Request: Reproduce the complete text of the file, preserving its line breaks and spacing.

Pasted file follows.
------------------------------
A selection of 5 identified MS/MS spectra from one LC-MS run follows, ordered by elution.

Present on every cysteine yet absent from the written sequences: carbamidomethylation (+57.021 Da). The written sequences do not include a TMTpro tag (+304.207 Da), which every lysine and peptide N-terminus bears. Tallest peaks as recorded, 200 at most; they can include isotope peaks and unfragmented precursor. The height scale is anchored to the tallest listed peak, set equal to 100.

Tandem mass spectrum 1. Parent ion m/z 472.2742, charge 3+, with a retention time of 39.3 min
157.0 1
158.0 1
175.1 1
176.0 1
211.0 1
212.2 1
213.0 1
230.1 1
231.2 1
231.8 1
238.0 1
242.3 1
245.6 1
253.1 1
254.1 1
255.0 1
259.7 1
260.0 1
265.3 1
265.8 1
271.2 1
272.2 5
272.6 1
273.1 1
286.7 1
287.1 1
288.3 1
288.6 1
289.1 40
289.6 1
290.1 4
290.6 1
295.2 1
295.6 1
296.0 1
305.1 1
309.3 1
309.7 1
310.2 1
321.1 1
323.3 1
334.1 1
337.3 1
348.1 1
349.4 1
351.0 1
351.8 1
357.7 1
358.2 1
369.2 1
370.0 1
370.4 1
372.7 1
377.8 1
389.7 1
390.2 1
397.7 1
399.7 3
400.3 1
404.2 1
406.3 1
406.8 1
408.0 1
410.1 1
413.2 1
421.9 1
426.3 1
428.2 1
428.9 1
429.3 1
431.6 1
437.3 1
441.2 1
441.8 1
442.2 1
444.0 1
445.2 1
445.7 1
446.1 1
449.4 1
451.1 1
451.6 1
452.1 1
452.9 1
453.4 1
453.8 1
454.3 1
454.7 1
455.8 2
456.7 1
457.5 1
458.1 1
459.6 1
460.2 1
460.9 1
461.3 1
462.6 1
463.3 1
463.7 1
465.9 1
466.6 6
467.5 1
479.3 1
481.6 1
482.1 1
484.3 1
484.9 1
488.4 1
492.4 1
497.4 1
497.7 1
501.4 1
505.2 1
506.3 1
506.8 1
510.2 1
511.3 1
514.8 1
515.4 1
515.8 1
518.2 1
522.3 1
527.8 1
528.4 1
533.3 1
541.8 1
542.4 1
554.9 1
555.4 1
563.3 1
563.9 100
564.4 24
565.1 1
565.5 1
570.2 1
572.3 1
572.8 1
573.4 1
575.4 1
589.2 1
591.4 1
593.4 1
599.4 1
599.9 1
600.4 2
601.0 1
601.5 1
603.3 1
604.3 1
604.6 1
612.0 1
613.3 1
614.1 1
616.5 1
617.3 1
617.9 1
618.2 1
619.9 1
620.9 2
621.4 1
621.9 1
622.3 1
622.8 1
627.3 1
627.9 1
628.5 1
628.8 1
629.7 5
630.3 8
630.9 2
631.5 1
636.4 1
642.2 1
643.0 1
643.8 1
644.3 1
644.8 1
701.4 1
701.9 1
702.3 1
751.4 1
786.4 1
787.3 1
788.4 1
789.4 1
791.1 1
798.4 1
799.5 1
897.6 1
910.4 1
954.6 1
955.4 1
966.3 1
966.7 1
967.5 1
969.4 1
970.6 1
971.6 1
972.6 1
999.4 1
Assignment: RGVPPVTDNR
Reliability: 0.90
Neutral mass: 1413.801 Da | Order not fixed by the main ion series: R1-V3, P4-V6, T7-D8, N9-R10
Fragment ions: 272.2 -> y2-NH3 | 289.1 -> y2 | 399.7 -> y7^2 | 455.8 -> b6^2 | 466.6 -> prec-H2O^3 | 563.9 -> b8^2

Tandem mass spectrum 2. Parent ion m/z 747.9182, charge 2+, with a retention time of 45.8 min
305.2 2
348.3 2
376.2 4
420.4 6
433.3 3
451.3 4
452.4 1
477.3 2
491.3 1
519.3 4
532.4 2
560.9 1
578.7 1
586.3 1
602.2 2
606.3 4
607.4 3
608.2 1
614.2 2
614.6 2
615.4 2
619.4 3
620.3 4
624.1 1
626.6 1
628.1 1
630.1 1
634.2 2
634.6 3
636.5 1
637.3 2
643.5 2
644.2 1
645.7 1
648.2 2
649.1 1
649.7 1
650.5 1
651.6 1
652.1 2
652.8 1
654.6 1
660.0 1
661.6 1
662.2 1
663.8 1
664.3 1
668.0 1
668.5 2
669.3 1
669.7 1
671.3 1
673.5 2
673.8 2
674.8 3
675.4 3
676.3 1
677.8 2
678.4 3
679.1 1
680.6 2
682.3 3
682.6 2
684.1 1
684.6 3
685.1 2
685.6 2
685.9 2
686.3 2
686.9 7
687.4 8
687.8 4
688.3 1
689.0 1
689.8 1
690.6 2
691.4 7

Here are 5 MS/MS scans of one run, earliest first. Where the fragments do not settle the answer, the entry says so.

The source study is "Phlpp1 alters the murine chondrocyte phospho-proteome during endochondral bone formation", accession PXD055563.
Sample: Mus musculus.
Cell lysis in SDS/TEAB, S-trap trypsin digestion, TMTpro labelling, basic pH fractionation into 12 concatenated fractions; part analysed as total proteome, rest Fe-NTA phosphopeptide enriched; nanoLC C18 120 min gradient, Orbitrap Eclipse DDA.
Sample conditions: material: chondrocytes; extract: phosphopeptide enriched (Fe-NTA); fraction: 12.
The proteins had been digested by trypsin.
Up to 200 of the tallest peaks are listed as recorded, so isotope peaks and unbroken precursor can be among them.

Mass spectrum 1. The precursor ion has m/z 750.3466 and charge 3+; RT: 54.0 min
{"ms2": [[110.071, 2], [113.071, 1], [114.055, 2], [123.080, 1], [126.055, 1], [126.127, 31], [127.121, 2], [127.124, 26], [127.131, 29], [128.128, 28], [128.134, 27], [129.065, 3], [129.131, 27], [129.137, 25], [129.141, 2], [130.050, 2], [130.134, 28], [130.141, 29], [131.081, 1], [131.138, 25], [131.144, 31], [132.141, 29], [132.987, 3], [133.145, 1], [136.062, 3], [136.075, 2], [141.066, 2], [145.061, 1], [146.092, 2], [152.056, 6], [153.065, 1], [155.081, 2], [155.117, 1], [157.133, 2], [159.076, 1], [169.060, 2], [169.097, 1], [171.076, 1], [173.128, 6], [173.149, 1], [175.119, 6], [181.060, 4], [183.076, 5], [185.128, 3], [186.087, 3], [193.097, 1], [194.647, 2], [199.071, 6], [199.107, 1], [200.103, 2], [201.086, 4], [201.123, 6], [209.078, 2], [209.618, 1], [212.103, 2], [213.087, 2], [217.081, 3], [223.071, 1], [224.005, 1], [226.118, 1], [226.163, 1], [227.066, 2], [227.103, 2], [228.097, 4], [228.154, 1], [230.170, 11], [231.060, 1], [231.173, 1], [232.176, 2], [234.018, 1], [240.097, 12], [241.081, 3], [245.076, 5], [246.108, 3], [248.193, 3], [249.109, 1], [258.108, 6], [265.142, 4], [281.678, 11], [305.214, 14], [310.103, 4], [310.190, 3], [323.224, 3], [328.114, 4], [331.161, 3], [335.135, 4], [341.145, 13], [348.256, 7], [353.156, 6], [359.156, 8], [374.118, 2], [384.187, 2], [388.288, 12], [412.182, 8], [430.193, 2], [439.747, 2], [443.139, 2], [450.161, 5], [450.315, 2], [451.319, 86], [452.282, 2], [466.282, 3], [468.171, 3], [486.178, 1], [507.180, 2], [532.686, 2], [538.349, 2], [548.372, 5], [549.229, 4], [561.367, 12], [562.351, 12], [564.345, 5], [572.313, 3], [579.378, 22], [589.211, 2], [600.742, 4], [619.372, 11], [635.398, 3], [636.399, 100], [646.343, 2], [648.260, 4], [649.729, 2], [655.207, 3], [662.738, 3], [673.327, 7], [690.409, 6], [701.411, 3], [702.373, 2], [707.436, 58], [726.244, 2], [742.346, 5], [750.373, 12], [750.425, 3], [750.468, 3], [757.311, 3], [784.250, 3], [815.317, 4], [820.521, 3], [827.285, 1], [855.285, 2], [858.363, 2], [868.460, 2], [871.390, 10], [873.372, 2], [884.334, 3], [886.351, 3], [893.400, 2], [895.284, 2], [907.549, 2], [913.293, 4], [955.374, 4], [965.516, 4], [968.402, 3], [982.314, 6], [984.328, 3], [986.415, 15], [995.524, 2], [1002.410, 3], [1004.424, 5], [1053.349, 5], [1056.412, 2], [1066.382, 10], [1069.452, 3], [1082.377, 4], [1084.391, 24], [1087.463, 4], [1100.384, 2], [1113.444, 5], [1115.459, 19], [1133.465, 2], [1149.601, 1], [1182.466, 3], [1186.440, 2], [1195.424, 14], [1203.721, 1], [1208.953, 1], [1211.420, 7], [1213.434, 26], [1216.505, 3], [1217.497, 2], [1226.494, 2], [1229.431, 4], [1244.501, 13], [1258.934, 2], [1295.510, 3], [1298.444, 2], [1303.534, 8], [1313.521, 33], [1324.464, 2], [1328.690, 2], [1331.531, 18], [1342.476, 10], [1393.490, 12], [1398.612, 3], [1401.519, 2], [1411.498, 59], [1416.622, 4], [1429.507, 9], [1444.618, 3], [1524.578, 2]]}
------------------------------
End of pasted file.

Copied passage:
A selection of 5 identified MS/MS spectra from one LC-MS run follows, ordered by elution.

Present on every cysteine yet absent from the written sequences: carbamidomethylation (+57.021 Da). The written sequences do not include a TMTpro tag (+304.207 Da), which every lysine and peptide N-terminus bears. Tallest peaks as recorded, 200 at most; they can include isotope peaks and unfragmented precursor. The height scale is anchored to the tallest listed peak, set equal to 100.

Tandem mass spectrum 1. Parent ion m/z 472.2742, charge 3+, with a retention time of 39.3 min
157.0 1
158.0 1
175.1 1
176.0 1
211.0 1
212.2 1
213.0 1
230.1 1
231.2 1
231.8 1
238.0 1
242.3 1
245.6 1
253.1 1
254.1 1
255.0 1
259.7 1
260.0 1
265.3 1
265.8 1
271.2 1
272.2 5
272.6 1
273.1 1
286.7 1
287.1 1
288.3 1
288.6 1
289.1 40
289.6 1
290.1 4
290.6 1
295.2 1
295.6 1
296.0 1
305.1 1
309.3 1
309.7 1
310.2 1
321.1 1
323.3 1
334.1 1
337.3 1
348.1 1
349.4 1
351.0 1
351.8 1
357.7 1
358.2 1
369.2 1
370.0 1
370.4 1
372.7 1
377.8 1
389.7 1
390.2 1
397.7 1
399.7 3
400.3 1
404.2 1
406.3 1
406.8 1
408.0 1
410.1 1
413.2 1
421.9 1
426.3 1
428.2 1
428.9 1
429.3 1
431.6 1
437.3 1
441.2 1
441.8 1
442.2 1
444.0 1
445.2 1
445.7 1
446.1 1
449.4 1
451.1 1
451.6 1
452.1 1
452.9 1
453.4 1
453.8 1
454.3 1
454.7 1
455.8 2
456.7 1
457.5 1
458.1 1
459.6 1
460.2 1
460.9 1
461.3 1
462.6 1
463.3 1
463.7 1
465.9 1
466.6 6
467.5 1
479.3 1
481.6 1
482.1 1
484.3 1
484.9 1
488.4 1
492.4 1
497.4 1
497.7 1
501.4 1
505.2 1
506.3 1
506.8 1
510.2 1
511.3 1
514.8 1
515.4 1
515.8 1
518.2 1
522.3 1
527.8 1
528.4 1
533.3 1
541.8 1
542.4 1
554.9 1
555.4 1
563.3 1
563.9 100
564.4 24
565.1 1
565.5 1
570.2 1
572.3 1
572.8 1
573.4 1
575.4 1
589.2 1
591.4 1
593.4 1
599.4 1
599.9 1
600.4 2
601.0 1
601.5 1
603.3 1
604.3 1
604.6 1
612.0 1
613.3 1
614.1 1
616.5 1
617.3 1
617.9 1
618.2 1
619.9 1
620.9 2
621.4 1
621.9 1
622.3 1
622.8 1
627.3 1
627.9 1
628.5 1
628.8 1
629.7 5
630.3 8
630.9 2
631.5 1
636.4 1
642.2 1
643.0 1
643.8 1
644.3 1
644.8 1
701.4 1
701.9 1
702.3 1
751.4 1
786.4 1
787.3 1
788.4 1
789.4 1
791.1 1
798.4 1
799.5 1
897.6 1
910.4 1
954.6 1
955.4 1
966.3 1
966.7 1
967.5 1
969.4 1
970.6 1
971.6 1
972.6 1
999.4 1
Assignment: RGVPPVTDNR
Reliability: 0.90
Neutral mass: 1413.801 Da | Order not fixed by the main ion series: R1-V3, P4-V6, T7-D8, N9-R10
Fragment ions: 272.2 -> y2-NH3 | 289.1 -> y2 | 399.7 -> y7^2 | 455.8 -> b6^2 | 466.6 -> prec-H2O^3 | 563.9 -> b8^2

Tandem mass spectrum 2. Parent ion m/z 747.9182, charge 2+, with a retention time of 45.8 min
305.2 2
348.3 2
376.2 4
420.4 6
433.3 3
451.3 4
452.4 1
477.3 2
491.3 1
519.3 4
532.4 2
560.9 1
578.7 1
586.3 1
602.2 2
606.3 4
607.4 3
608.2 1
614.2 2
614.6 2
615.4 2
619.4 3
620.3 4
624.1 1
626.6 1
628.1 1
630.1 1
634.2 2
634.6 3
636.5 1
637.3 2
643.5 2
644.2 1
645.7 1
648.2 2
649.1 1
649.7 1
650.5 1
651.6 1
652.1 2
652.8 1
654.6 1
660.0 1
661.6 1
662.2 1
663.8 1
664.3 1
668.0 1
668.5 2
669.3 1
669.7 1
671.3 1
673.5 2
673.8 2
674.8 3
675.4 3
676.3 1
677.8 2
678.4 3
679.1 1
680.6 2
682.3 3
682.6 2
684.1 1
684.6 3
685.1 2
685.6 2
685.9 2
686.3 2
686.9 7
687.4 8
687.8 4
688.3 1
689.0 1
689.8 1
690.6 2
691.4 7

Here are 5 MS/MS scans of one run, earliest first. Where the fragments do not settle the answer, the entry says so.

The source study is "Phlpp1 alters the murine chondrocyte phospho-proteome during endochondral bone formation", accession PXD055563.
Sample: Mus musculus.
Cell lysis in SDS/TEAB, S-trap trypsin digestion, TMTpro labelling, basic pH fractionation into 12 concatenated fractions; part analysed as total proteome, rest Fe-NTA phosphopeptide enriched; nanoLC C18 120 min gradient, Orbitrap Eclipse DDA.
Sample conditions: material: chondrocytes; extract: phosphopeptide enriched (Fe-NTA); fraction: 12.
The proteins had been digested by trypsin.
Up to 200 of the tallest peaks are listed as recorded, so isotope peaks and unbroken precursor can be among them.

Mass spectrum 1. The precursor ion has m/z 750.3466 and charge 3+; RT: 54.0 min
{"ms2": [[110.071, 2], [113.071, 1], [114.055, 2], [123.080, 1], [126.055, 1], [126.127, 31], [127.121, 2], [127.124, 26], [127.131, 29], [128.128, 28], [128.134, 27], [129.065, 3], [129.131, 27], [129.137, 25], [129.141, 2], [130.050, 2], [130.134, 28], [130.141, 29], [131.081, 1], [131.138, 25], [131.144, 31], [132.141, 29], [132.987, 3], [133.145, 1], [136.062, 3], [136.075, 2], [141.066, 2], [145.061, 1], [146.092, 2], [152.056, 6], [153.065, 1], [155.081, 2], [155.117, 1], [157.133, 2], [159.076, 1], [169.060, 2], [169.097, 1], [171.076, 1], [173.128, 6], [173.149, 1], [175.119, 6], [181.060, 4], [183.076, 5], [185.128, 3], [186.087, 3], [193.097, 1], [194.647, 2], [199.071, 6], [199.107, 1], [200.103, 2], [201.086, 4], [201.123, 6], [209.078, 2], [209.618, 1], [212.103, 2], [213.087, 2], [217.081, 3], [223.071, 1], [224.005, 1], [226.118, 1], [226.163, 1], [227.066, 2], [227.103, 2], [228.097, 4], [228.154, 1], [230.170, 11], [231.060, 1], [231.173, 1], [232.176, 2], [234.018, 1], [240.097, 12], [241.081, 3], [245.076, 5], [246.108, 3], [248.193, 3], [249.109, 1], [258.108, 6], [265.142, 4], [281.678, 11], [305.214, 14], [310.103, 4], [310.190, 3], [323.224, 3], [328.114, 4], [331.161, 3], [335.135, 4], [341.145, 13], [348.256, 7], [353.156, 6], [359.156, 8], [374.118, 2], [384.187, 2], [388.288, 12], [412.182, 8], [430.193, 2], [439.747, 2], [443.139, 2], [450.161, 5], [450.315, 2], [451.319, 86], [452.282, 2], [466.282, 3], [468.171, 3], [486.178, 1], [507.180, 2], [532.686, 2], [538.349, 2], [548.372, 5], [549.229, 4], [561.367, 12], [562.351, 12], [564.345, 5], [572.313, 3], [579.378, 22], [589.211, 2], [600.742, 4], [619.372, 11], [635.398, 3], [636.399, 100], [646.343, 2], [648.260, 4], [649.729, 2], [655.207, 3], [662.738, 3], [673.327, 7], [690.409, 6], [701.411, 3], [702.373, 2], [707.436, 58], [726.244, 2], [742.346, 5], [750.373, 12], [750.425, 3], [750.468, 3], [757.311, 3], [784.250, 3], [815.317, 4], [820.521, 3], [827.285, 1], [855.285, 2], [858.363, 2], [868.460, 2], [871.390, 10], [873.372, 2], [884.334, 3], [886.351, 3], [893.400, 2], [895.284, 2], [907.549, 2], [913.293, 4], [955.374, 4], [965.516, 4], [968.402, 3], [982.314, 6], [984.328, 3], [986.415, 15], [995.524, 2], [1002.410, 3], [1004.424, 5], [1053.349, 5], [1056.412, 2], [1066.382, 10], [1069.452, 3], [1082.377, 4], [1084.391, 24], [1087.463, 4], [1100.384, 2], [1113.444, 5], [1115.459, 19], [1133.465, 2], [1149.601, 1], [1182.466, 3], [1186.440, 2], [1195.424, 14], [1203.721, 1], [1208.953, 1], [1211.420, 7], [1213.434, 26], [1216.505, 3], [1217.497, 2], [1226.494, 2], [1229.431, 4], [1244.501, 13], [1258.934, 2], [1295.510, 3], [1298.444, 2], [1303.534, 8], [1313.521, 33], [1324.464, 2], [1328.690, 2], [1331.531, 18], [1342.476, 10], [1393.490, 12], [1398.612, 3], [1401.519, 2], [1411.498, 59], [1416.622, 4], [1429.507, 9], [1444.618, 3], [1524.578, 2]]}